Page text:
Reuters: Iran, which the United States and its NATO allies accuse of destabilizing Afghanistan, has provided some $500 million in aid for its conflict-torn neighbor, a senior Iranian official said on Thursday.
By Louis Charbonneau
UNITED NATIONS (Reuters) – Iran, which the United States and its NATO allies accuse of destabilizing Afghanistan, has provided some $500 million in aid for its conflict-torn neighbor, a senior Iranian official said on Thursday.
The statement from Mahmoud Barimani, head of international economic and specialized organizations at Iran’s Foreign Ministry, came just over a week after Afghan President Hamid Karzai admitted his office gets “bags of money” from Iran.
“In recent years, we have undertaken some projects … aimed at rebuilding and reconstructing the country, focusing on infrastructure and capacity building,” Barimani told a meeting of the U.N. General Assembly on Afghanistan.
“So far, the Islamic Republic of Iran’s official assistance to Afghanistan amounts to about $500 million for these projects,” he said.
Barimani said that Iran, like other states in the region, “has a vital interest in a secure, stable and prosperous Afghanistan at peace with itself and with its neighbors.”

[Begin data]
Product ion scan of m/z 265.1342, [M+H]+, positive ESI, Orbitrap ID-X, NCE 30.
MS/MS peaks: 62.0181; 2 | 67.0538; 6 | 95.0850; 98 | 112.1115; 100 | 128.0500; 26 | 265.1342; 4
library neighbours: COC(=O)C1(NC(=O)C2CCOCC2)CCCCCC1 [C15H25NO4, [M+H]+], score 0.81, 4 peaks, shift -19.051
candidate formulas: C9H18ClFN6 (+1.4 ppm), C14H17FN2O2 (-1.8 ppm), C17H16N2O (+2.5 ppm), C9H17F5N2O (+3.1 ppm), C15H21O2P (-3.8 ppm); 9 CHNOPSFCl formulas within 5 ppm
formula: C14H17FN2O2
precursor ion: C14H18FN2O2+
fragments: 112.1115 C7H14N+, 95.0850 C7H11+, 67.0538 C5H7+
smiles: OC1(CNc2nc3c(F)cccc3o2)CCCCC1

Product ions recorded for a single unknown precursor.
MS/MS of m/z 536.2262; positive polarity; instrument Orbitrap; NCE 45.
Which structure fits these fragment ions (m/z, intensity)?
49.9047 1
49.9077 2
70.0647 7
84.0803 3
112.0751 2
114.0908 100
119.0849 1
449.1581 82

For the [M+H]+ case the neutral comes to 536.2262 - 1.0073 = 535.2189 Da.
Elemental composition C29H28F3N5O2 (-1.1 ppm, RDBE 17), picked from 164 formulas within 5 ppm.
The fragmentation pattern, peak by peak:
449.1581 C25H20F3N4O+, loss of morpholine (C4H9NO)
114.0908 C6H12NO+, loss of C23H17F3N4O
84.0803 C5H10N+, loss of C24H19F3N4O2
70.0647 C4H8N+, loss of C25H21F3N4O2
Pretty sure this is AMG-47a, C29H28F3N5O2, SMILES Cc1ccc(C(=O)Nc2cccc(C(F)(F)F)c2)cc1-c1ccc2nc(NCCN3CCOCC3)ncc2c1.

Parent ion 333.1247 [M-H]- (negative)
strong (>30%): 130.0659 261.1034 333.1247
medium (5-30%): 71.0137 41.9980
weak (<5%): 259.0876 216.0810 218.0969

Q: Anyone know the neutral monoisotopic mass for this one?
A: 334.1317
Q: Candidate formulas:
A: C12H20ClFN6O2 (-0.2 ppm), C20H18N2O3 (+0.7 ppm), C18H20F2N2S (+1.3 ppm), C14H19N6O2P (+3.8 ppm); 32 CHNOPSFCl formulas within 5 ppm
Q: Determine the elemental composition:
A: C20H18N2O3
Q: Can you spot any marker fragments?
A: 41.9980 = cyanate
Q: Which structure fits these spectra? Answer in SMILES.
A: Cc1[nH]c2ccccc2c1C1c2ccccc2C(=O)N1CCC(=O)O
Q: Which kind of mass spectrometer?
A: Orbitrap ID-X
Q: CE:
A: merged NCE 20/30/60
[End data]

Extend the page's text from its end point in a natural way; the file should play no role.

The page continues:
Karzai said last week that he gets money from several “friendly countries” but named only the United States and Iran, the latter contributing as much as around $1 million twice a year.
Iran has wide and growing influence in Afghanistan, especially in the west, where it has important economic ties. U.S. envoy to Afghanistan and Pakistan Richard Holbrooke has said the United States recognizes that Iran has a role to play in resolving the Afghan conflict.
Tehran denies supporting militant groups in Afghanistan and blames the instability on the presence of Western troops.
Barimani said a recent increase in foreign troops in Afghanistan not only does not help the situation but “adds to the degree of violence there.”
He said there was “an urgent need that the foreign forces leave Afghanistan.”
The insurgency raging in Afghanistan is now the bloodiest it has been since the 2001 ouster of the Taliban, despite the presence of 150,000 foreign troops.
The U.S. State Department has said that Washington does not question Iran’s right to provide aid to Afghanistan, but is skeptical of Tehran’s motives given its history of playing what it describes as a “destabilizing role” with its neighbors.
(Editing by Doina Chiacu)